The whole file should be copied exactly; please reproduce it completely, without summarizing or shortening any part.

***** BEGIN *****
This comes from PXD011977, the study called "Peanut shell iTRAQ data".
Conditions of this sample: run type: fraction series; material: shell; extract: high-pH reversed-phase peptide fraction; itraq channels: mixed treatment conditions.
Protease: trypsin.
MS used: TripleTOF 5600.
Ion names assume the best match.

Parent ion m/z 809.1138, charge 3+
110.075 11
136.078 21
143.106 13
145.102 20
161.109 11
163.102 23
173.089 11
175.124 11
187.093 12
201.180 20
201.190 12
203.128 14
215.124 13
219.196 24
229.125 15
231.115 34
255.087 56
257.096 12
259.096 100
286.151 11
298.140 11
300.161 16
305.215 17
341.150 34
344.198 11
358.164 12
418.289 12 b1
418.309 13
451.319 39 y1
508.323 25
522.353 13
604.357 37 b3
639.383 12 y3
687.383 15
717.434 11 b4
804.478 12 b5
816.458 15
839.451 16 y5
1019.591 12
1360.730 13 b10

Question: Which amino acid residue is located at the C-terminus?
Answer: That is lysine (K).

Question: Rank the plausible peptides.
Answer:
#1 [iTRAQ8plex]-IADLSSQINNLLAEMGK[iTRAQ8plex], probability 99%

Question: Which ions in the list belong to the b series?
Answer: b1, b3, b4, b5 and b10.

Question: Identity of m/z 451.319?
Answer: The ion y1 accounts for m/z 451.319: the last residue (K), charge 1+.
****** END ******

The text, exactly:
This comes from PXD011977, the study called "Peanut shell iTRAQ data".
Conditions of this sample: run type: fraction series; material: shell; extract: high-pH reversed-phase peptide fraction; itraq channels: mixed treatment conditions.
Protease: trypsin.
MS used: TripleTOF 5600.
Ion names assume the best match.

Parent ion m/z 809.1138, charge 3+
110.075 11
136.078 21
143.106 13
145.102 20
161.109 11
163.102 23
173.089 11
175.124 11
187.093 12
201.180 20
201.190 12
203.128 14
215.124 13
219.196 24
229.125 15
231.115 34
255.087 56
257.096 12
259.096 100
286.151 11
298.140 11
300.161 16
305.215 17
341.150 34
344.198 11
358.164 12
418.289 12 b1
418.309 13
451.319 39 y1
508.323 25
522.353 13
604.357 37 b3
639.383 12 y3
687.383 15
717.434 11 b4
804.478 12 b5
816.458 15
839.451 16 y5
1019.591 12
1360.730 13 b10

Question: Which amino acid residue is located at the C-terminus?
Answer: That is lysine (K).

Question: Rank the plausible peptides.
Answer:
#1 [iTRAQ8plex]-IADLSSQINNLLAEMGK[iTRAQ8plex], probability 99%

Question: Which ions in the list belong to the b series?
Answer: b1, b3, b4, b5 and b10.

Question: Identity of m/z 451.319?
Answer: The ion y1 accounts for m/z 451.319: the last residue (K), charge 1+.